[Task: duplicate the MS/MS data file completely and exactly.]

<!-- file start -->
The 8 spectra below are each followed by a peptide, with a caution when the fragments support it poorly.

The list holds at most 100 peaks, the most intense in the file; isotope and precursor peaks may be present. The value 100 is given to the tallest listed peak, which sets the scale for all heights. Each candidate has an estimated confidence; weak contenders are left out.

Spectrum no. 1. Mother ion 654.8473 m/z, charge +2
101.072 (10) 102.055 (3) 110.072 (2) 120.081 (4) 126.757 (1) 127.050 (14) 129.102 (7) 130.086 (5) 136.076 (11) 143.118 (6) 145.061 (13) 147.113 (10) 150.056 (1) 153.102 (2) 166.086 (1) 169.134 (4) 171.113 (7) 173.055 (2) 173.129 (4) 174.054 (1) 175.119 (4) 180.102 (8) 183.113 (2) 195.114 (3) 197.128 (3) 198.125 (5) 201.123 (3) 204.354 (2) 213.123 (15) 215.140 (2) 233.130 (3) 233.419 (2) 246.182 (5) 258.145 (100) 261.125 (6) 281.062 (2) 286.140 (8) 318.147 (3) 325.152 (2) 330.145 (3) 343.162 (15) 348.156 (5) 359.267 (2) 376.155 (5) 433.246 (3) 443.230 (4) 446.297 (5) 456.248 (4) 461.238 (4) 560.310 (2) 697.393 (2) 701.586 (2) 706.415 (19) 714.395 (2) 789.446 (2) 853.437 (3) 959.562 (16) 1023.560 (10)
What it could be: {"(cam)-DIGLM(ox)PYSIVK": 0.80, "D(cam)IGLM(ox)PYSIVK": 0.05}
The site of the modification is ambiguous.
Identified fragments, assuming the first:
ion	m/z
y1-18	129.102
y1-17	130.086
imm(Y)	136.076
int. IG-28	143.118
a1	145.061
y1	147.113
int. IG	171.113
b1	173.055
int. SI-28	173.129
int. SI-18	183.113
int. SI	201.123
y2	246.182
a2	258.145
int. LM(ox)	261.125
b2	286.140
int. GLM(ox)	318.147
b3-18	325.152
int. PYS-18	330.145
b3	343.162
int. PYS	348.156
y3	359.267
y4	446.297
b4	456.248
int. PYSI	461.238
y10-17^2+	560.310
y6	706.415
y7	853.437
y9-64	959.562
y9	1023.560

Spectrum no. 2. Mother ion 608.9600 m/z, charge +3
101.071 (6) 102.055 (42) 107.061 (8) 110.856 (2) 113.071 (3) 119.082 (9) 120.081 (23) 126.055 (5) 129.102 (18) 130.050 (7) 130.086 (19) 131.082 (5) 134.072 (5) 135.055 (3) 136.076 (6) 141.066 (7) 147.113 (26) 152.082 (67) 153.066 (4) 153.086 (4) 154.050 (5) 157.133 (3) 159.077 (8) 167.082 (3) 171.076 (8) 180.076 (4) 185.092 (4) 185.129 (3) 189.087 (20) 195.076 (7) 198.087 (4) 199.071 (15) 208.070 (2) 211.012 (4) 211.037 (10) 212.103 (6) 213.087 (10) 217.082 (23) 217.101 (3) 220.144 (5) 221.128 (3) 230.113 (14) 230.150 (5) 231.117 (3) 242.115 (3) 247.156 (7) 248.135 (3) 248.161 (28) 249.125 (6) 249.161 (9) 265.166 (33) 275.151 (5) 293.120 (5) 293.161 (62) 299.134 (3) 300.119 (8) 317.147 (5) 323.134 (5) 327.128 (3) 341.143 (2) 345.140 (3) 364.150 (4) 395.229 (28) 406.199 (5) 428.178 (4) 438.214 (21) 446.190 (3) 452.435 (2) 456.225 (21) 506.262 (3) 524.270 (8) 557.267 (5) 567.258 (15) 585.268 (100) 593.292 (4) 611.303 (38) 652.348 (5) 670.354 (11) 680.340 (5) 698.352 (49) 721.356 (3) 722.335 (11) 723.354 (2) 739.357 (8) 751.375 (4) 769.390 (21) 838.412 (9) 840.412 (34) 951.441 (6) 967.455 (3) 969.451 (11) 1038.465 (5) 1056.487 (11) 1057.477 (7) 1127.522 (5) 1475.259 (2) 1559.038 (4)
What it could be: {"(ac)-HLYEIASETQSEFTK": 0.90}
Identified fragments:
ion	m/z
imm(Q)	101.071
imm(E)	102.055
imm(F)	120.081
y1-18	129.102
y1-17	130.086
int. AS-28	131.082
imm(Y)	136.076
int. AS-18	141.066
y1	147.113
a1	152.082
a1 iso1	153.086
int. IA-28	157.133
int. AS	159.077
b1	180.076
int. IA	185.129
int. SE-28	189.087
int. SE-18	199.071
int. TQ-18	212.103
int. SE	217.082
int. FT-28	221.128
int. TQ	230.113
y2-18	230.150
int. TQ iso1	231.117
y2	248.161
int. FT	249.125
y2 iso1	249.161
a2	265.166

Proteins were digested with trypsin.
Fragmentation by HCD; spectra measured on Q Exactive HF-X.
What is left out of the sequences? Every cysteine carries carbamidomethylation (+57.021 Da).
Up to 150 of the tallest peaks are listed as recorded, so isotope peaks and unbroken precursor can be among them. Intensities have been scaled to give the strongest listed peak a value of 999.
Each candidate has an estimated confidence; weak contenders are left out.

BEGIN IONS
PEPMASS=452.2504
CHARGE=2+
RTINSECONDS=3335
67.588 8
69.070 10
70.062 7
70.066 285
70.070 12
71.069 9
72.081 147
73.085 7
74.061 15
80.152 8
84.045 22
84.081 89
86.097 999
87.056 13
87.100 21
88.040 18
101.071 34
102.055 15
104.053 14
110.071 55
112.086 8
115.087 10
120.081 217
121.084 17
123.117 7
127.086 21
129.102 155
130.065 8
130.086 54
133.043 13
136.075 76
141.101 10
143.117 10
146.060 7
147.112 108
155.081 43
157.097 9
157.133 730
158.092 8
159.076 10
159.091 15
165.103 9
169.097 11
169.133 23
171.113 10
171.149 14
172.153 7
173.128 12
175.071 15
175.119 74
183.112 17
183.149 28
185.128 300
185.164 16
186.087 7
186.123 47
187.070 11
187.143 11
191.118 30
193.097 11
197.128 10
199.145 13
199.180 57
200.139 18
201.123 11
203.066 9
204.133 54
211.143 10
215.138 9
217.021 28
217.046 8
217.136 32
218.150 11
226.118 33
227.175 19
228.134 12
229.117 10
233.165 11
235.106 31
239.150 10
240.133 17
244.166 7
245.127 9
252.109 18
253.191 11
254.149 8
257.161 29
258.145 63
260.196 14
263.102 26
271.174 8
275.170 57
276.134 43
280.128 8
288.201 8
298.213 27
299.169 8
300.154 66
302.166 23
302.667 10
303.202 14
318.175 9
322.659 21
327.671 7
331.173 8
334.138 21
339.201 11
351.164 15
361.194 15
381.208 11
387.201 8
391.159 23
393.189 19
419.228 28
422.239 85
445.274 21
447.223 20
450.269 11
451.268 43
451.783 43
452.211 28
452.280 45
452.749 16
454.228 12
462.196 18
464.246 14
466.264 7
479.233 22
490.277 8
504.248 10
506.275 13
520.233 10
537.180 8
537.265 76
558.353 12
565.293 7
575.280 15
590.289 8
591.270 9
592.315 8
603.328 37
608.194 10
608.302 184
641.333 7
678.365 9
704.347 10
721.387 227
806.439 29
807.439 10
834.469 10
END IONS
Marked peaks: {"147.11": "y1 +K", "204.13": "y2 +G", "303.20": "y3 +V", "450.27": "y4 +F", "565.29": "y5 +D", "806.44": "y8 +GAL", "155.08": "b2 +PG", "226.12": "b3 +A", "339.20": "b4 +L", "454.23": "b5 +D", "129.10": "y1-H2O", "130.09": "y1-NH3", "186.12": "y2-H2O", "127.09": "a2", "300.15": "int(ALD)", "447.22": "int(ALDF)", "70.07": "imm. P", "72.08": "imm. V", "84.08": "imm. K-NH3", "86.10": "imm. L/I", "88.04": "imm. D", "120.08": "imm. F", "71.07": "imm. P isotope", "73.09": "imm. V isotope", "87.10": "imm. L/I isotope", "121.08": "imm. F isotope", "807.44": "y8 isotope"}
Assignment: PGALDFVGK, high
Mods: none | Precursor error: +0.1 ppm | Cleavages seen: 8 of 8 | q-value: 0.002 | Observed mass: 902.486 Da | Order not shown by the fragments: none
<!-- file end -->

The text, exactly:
The 8 spectra below are each followed by a peptide, with a caution when the fragments support it poorly.

The list holds at most 100 peaks, the most intense in the file; isotope and precursor peaks may be present. The value 100 is given to the tallest listed peak, which sets the scale for all heights. Each candidate has an estimated confidence; weak contenders are left out.

Spectrum no. 1. Mother ion 654.8473 m/z, charge +2
101.072 (10) 102.055 (3) 110.072 (2) 120.081 (4) 126.757 (1) 127.050 (14) 129.102 (7) 130.086 (5) 136.076 (11) 143.118 (6) 145.061 (13) 147.113 (10) 150.056 (1) 153.102 (2) 166.086 (1) 169.134 (4) 171.113 (7) 173.055 (2) 173.129 (4) 174.054 (1) 175.119 (4) 180.102 (8) 183.113 (2) 195.114 (3) 197.128 (3) 198.125 (5) 201.123 (3) 204.354 (2) 213.123 (15) 215.140 (2) 233.130 (3) 233.419 (2) 246.182 (5) 258.145 (100) 261.125 (6) 281.062 (2) 286.140 (8) 318.147 (3) 325.152 (2) 330.145 (3) 343.162 (15) 348.156 (5) 359.267 (2) 376.155 (5) 433.246 (3) 443.230 (4) 446.297 (5) 456.248 (4) 461.238 (4) 560.310 (2) 697.393 (2) 701.586 (2) 706.415 (19) 714.395 (2) 789.446 (2) 853.437 (3) 959.562 (16) 1023.560 (10)
What it could be: {"(cam)-DIGLM(ox)PYSIVK": 0.80, "D(cam)IGLM(ox)PYSIVK": 0.05}
The site of the modification is ambiguous.
Identified fragments, assuming the first:
ion	m/z
y1-18	129.102
y1-17	130.086
imm(Y)	136.076
int. IG-28	143.118
a1	145.061
y1	147.113
int. IG	171.113
b1	173.055
int. SI-28	173.129
int. SI-18	183.113
int. SI	201.123
y2	246.182
a2	258.145
int. LM(ox)	261.125
b2	286.140
int. GLM(ox)	318.147
b3-18	325.152
int. PYS-18	330.145
b3	343.162
int. PYS	348.156
y3	359.267
y4	446.297
b4	456.248
int. PYSI	461.238
y10-17^2+	560.310
y6	706.415
y7	853.437
y9-64	959.562
y9	1023.560

Spectrum no. 2. Mother ion 608.9600 m/z, charge +3
101.071 (6) 102.055 (42) 107.061 (8) 110.856 (2) 113.071 (3) 119.082 (9) 120.081 (23) 126.055 (5) 129.102 (18) 130.050 (7) 130.086 (19) 131.082 (5) 134.072 (5) 135.055 (3) 136.076 (6) 141.066 (7) 147.113 (26) 152.082 (67) 153.066 (4) 153.086 (4) 154.050 (5) 157.133 (3) 159.077 (8) 167.082 (3) 171.076 (8) 180.076 (4) 185.092 (4) 185.129 (3) 189.087 (20) 195.076 (7) 198.087 (4) 199.071 (15) 208.070 (2) 211.012 (4) 211.037 (10) 212.103 (6) 213.087 (10) 217.082 (23) 217.101 (3) 220.144 (5) 221.128 (3) 230.113 (14) 230.150 (5) 231.117 (3) 242.115 (3) 247.156 (7) 248.135 (3) 248.161 (28) 249.125 (6) 249.161 (9) 265.166 (33) 275.151 (5) 293.120 (5) 293.161 (62) 299.134 (3) 300.119 (8) 317.147 (5) 323.134 (5) 327.128 (3) 341.143 (2) 345.140 (3) 364.150 (4) 395.229 (28) 406.199 (5) 428.178 (4) 438.214 (21) 446.190 (3) 452.435 (2) 456.225 (21) 506.262 (3) 524.270 (8) 557.267 (5) 567.258 (15) 585.268 (100) 593.292 (4) 611.303 (38) 652.348 (5) 670.354 (11) 680.340 (5) 698.352 (49) 721.356 (3) 722.335 (11) 723.354 (2) 739.357 (8) 751.375 (4) 769.390 (21) 838.412 (9) 840.412 (34) 951.441 (6) 967.455 (3) 969.451 (11) 1038.465 (5) 1056.487 (11) 1057.477 (7) 1127.522 (5) 1475.259 (2) 1559.038 (4)
What it could be: {"(ac)-HLYEIASETQSEFTK": 0.90}
Identified fragments:
ion	m/z
imm(Q)	101.071
imm(E)	102.055
imm(F)	120.081
y1-18	129.102
y1-17	130.086
int. AS-28	131.082
imm(Y)	136.076
int. AS-18	141.066
y1	147.113
a1	152.082
a1 iso1	153.086
int. IA-28	157.133
int. AS	159.077
b1	180.076
int. IA	185.129
int. SE-28	189.087
int. SE-18	199.071
int. TQ-18	212.103
int. SE	217.082
int. FT-28	221.128
int. TQ	230.113
y2-18	230.150
int. TQ iso1	231.117
y2	248.161
int. FT	249.125
y2 iso1	249.161
a2	265.166

Proteins were digested with trypsin.
Fragmentation by HCD; spectra measured on Q Exactive HF-X.
What is left out of the sequences? Every cysteine carries carbamidomethylation (+57.021 Da).
Up to 150 of the tallest peaks are listed as recorded, so isotope peaks and unbroken precursor can be among them. Intensities have been scaled to give the strongest listed peak a value of 999.
Each candidate has an estimated confidence; weak contenders are left out.

BEGIN IONS
PEPMASS=452.2504
CHARGE=2+
RTINSECONDS=3335
67.588 8
69.070 10
70.062 7
70.066 285
70.070 12
71.069 9
72.081 147
73.085 7
74.061 15
80.152 8
84.045 22
84.081 89
86.097 999
87.056 13
87.100 21
88.040 18
101.071 34
102.055 15
104.053 14
110.071 55
112.086 8
115.087 10
120.081 217
121.084 17
123.117 7
127.086 21
129.102 155
130.065 8
130.086 54
133.043 13
136.075 76
141.101 10
143.117 10
146.060 7
147.112 108
155.081 43
157.097 9
157.133 730
158.092 8
159.076 10
159.091 15
165.103 9
169.097 11
169.133 23
171.113 10
171.149 14
172.153 7
173.128 12
175.071 15
175.119 74
183.112 17
183.149 28
185.128 300
185.164 16
186.087 7
186.123 47
187.070 11
187.143 11
191.118 30
193.097 11
197.128 10
199.145 13
199.180 57
200.139 18
201.123 11
203.066 9
204.133 54
211.143 10
215.138 9
217.021 28
217.046 8
217.136 32
218.150 11
226.118 33
227.175 19
228.134 12
229.117 10
233.165 11
235.106 31
239.150 10
240.133 17
244.166 7
245.127 9
252.109 18
253.191 11
254.149 8
257.161 29
258.145 63
260.196 14
263.102 26
271.174 8
275.170 57
276.134 43
280.128 8
288.201 8
298.213 27
299.169 8
300.154 66
302.166 23
302.667 10
303.202 14
318.175 9
322.659 21
327.671 7
331.173 8
334.138 21
339.201 11
351.164 15
361.194 15
381.208 11
387.201 8
391.159 23
393.189 19
419.228 28
422.239 85
445.274 21
447.223 20
450.269 11
451.268 43
451.783 43
452.211 28
452.280 45
452.749 16
454.228 12
462.196 18
464.246 14
466.264 7
479.233 22
490.277 8
504.248 10
506.275 13
520.233 10
537.180 8
537.265 76
558.353 12
565.293 7
575.280 15
590.289 8
591.270 9
592.315 8
603.328 37
608.194 10
608.302 184
641.333 7
678.365 9
704.347 10
721.387 227
806.439 29
807.439 10
834.469 10
END IONS
Marked peaks: {"147.11": "y1 +K", "204.13": "y2 +G", "303.20": "y3 +V", "450.27": "y4 +F", "565.29": "y5 +D", "806.44": "y8 +GAL", "155.08": "b2 +PG", "226.12": "b3 +A", "339.20": "b4 +L", "454.23": "b5 +D", "129.10": "y1-H2O", "130.09": "y1-NH3", "186.12": "y2-H2O", "127.09": "a2", "300.15": "int(ALD)", "447.22": "int(ALDF)", "70.07": "imm. P", "72.08": "imm. V", "84.08": "imm. K-NH3", "86.10": "imm. L/I", "88.04": "imm. D", "120.08": "imm. F", "71.07": "imm. P isotope", "73.09": "imm. V isotope", "87.10": "imm. L/I isotope", "121.08": "imm. F isotope", "807.44": "y8 isotope"}
Assignment: PGALDFVGK, high
Mods: none | Precursor error: +0.1 ppm | Cleavages seen: 8 of 8 | q-value: 0.002 | Observed mass: 902.486 Da | Order not shown by the fragments: none